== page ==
No Bake Malaysian Cake: Kek Batik

Hi everyone!

In April we had our second annual international festival at my university, which is where I was able to taste a Malaysian cake called kek batik. Luckily for me, I was able to acquire the recipe, so on Thursday I finally decided to give it a try! (Thanks Lum for sharing the recipe!) As the title suggests, this requires no baking time, but instead at least 5 hours in the fridge or overnight; I kept mine overnight.

Batik Cake18720800_10155460585394575_2100336279_o.jpg

  • 130 gr. finger biscuits
  • 50 gr. chopped walnuts
  • 100 gr. dark chocolate chips (I used milk chocolate)
  • 30 gr. cocoa powder
  • 100 gr. condensed milk
  • 50 gr. unsalted butter or margarine (I used margarine)
  • 50 gr. sugar
  • 2 eggs (I used medium)

As before, I made a video of the whole process, so check my Instagram page. Hopefully over time I can improve the quality, as it can be tricky filming with a phone with one hand and using the other to bake! 😀

The whole process essentially requires only a pot. First combine the chocolate chips, cocoa powder, condensed milk, margarine, and sugar and let everything melt in a pot on medium-low heat. Keep stirring until everything is melted and then remove the pot from the heat and use a wire whisk to whisk in the 2 eggs. Once they’re stirred in, place the pot back on the oven and stir everything until you have a thicker paste. It’s almost like making a custard. Make sure your mixture does not start burning; if you see it bubbling before it has thickened, then lower the heat.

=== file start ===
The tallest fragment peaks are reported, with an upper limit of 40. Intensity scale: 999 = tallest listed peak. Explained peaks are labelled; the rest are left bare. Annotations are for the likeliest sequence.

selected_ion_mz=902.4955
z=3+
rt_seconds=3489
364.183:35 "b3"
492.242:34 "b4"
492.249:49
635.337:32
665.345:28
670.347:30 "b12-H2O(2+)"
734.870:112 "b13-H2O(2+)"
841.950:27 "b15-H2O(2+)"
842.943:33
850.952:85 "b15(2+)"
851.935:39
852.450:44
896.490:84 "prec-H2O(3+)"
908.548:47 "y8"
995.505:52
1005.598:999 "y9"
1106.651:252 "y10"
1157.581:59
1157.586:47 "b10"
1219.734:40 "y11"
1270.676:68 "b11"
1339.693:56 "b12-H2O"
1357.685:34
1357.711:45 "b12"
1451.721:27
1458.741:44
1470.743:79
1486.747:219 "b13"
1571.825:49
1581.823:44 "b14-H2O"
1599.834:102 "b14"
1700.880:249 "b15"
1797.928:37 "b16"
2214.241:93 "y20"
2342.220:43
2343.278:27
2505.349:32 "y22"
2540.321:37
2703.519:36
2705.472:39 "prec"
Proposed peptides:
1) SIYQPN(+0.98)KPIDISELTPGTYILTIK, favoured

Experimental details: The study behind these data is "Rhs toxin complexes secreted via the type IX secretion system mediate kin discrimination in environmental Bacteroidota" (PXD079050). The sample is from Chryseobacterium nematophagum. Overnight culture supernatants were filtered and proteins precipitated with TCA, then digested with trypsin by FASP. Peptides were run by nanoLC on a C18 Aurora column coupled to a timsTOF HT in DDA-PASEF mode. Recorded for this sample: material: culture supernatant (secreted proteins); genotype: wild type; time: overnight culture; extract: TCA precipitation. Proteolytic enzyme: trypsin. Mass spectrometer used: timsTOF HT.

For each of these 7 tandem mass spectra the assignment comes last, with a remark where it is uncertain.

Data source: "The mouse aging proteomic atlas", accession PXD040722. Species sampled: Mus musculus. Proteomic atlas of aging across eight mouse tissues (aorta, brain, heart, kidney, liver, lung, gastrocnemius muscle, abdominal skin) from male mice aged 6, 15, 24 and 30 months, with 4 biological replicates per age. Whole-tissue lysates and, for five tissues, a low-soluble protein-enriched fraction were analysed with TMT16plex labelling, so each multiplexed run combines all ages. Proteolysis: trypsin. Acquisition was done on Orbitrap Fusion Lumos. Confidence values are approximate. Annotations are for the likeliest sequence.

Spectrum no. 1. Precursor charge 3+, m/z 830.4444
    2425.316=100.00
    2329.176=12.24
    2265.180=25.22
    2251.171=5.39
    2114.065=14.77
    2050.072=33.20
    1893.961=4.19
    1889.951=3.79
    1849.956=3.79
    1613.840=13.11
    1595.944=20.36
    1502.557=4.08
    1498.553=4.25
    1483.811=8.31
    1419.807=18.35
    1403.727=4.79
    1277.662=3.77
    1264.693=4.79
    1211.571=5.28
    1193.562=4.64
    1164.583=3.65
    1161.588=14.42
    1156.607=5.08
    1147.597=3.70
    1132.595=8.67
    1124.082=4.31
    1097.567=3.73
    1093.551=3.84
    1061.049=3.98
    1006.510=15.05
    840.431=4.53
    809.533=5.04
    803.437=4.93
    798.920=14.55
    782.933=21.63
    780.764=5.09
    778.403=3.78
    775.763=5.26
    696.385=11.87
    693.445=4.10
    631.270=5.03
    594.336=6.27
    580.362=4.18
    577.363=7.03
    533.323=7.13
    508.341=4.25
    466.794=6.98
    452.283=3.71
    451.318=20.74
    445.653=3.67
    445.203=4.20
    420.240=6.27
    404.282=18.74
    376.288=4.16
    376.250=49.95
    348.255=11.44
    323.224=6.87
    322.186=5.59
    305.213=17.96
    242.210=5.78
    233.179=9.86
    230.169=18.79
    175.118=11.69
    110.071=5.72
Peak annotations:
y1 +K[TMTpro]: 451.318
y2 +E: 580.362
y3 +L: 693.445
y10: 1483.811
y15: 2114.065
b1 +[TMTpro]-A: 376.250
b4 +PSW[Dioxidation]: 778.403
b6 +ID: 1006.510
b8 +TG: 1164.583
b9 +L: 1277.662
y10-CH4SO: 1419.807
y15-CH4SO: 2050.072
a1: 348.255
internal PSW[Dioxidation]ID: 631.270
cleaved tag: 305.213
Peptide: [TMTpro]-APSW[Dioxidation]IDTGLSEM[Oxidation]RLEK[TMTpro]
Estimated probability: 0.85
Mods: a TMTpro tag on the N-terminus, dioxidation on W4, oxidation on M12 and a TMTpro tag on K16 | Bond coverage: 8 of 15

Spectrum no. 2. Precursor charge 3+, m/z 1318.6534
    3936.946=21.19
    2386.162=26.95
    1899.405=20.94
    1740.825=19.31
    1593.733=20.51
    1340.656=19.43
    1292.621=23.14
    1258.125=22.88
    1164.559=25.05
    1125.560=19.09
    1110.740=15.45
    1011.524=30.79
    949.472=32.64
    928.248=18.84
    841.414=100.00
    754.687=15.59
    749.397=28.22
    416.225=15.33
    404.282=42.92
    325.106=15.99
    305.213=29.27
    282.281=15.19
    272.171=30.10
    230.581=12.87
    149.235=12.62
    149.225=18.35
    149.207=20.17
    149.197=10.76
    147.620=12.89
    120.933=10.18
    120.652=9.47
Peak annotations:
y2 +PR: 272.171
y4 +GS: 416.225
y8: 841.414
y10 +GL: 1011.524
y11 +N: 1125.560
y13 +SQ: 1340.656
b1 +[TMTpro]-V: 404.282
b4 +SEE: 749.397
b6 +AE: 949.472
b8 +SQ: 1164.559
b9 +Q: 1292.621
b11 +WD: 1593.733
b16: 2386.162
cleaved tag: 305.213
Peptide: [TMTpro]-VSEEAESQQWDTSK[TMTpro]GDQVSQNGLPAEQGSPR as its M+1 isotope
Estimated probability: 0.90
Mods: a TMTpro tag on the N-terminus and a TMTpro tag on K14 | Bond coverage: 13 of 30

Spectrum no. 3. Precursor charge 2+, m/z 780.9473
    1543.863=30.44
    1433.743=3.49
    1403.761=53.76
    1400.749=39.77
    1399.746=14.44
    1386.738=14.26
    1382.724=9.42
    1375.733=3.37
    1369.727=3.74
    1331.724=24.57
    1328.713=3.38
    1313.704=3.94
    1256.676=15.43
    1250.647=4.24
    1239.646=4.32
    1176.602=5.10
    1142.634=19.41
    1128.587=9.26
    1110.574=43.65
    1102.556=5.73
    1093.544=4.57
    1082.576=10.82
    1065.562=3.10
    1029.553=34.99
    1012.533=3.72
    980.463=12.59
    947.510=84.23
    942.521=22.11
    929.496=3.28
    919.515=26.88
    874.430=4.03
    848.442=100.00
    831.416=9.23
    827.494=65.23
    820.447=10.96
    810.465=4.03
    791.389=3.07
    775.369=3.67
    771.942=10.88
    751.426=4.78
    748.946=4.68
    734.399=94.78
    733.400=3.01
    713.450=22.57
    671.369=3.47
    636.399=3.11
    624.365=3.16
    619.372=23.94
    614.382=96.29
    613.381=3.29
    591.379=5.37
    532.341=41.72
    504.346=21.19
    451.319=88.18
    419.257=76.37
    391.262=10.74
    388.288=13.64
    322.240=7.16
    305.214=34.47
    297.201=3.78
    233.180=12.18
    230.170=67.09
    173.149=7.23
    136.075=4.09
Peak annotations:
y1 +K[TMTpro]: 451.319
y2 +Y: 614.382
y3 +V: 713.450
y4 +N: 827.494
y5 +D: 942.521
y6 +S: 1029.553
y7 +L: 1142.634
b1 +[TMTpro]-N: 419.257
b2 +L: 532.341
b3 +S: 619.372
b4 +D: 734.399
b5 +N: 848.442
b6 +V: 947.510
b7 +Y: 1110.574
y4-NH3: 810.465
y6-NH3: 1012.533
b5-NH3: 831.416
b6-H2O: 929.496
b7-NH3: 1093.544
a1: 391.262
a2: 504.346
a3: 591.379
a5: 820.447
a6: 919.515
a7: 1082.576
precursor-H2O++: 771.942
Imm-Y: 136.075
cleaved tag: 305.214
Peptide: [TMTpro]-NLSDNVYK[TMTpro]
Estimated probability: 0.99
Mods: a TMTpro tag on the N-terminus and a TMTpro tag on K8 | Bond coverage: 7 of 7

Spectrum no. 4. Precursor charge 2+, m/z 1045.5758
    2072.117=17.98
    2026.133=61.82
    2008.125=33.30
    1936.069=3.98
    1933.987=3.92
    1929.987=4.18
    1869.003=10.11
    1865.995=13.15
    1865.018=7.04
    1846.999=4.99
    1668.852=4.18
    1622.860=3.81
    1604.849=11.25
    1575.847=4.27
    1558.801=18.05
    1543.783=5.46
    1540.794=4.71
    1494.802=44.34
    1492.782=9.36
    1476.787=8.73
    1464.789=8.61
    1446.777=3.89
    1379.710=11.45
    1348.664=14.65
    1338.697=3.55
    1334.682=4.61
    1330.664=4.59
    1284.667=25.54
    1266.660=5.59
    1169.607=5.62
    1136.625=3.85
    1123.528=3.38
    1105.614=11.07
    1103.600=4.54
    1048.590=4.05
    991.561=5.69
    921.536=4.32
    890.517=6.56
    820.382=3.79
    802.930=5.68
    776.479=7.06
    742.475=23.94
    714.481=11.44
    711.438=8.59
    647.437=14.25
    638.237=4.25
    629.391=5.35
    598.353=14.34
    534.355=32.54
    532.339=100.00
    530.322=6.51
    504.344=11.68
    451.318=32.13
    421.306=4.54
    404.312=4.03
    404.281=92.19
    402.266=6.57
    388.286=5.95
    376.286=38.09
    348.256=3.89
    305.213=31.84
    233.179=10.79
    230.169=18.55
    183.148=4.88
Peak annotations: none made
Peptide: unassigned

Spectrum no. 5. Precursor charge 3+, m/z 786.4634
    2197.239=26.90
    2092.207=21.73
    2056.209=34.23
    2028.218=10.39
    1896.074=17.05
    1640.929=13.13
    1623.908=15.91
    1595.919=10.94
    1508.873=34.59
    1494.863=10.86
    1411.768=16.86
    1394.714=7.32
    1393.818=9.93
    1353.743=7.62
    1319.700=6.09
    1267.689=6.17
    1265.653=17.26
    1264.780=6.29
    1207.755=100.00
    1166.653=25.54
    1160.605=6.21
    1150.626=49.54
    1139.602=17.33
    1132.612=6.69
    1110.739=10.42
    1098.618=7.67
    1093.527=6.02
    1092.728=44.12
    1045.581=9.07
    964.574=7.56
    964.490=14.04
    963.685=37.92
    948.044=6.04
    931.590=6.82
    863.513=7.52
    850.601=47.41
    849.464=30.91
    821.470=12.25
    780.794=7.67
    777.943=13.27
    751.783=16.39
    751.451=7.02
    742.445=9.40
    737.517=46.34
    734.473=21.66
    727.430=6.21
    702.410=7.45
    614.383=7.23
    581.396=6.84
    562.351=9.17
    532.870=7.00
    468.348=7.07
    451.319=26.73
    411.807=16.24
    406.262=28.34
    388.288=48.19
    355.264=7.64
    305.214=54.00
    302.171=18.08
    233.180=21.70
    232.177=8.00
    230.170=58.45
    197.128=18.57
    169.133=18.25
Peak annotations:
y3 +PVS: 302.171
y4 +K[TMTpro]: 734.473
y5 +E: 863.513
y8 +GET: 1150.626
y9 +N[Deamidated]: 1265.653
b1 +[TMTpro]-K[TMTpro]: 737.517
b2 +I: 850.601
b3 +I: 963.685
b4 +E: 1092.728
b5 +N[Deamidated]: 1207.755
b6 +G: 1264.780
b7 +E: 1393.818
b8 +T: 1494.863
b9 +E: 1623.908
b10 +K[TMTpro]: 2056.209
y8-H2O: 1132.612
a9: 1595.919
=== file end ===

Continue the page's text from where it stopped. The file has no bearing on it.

Remove the pot from the heat and add in your biscuits. I just used my hands to break them into several pieces. Then add in your walnuts and mix until everything is well covered in the chocolate batter. Lastly, cover a loaf/bread pan in aluminum foil, place the batter inside, and then cover it with foil. Use a spoon to even everything out and place in the fridge for at least 5 hours or overnight.

(By the way, I finally took the opportunity to use the condensed milk I had brought back from Azerbaijan, which in Russian is called sgushonka.)


As I mentioned in the beginning, I kept mine overnight. In my experience, it did stick to the aluminum foil, so it was a little tricky when removing. However, the taste is lovely! It tastes like a cookie bar with some sort of chocolate, caramel, and walnut flavor. It looks quite similar to the original recipe photos, so I suppose for my first attempt I can be quite content 🙂 (By the way, I have this new ceramic display stand thanks to my boyfriend, yay!)


If you have any traditional dessert recipes, please feel free to share them with me! I’ve already made Azerbaijani, Turkish, British, and Swedish desserts before, so I’m always up for something new.

Until next time!

– Zi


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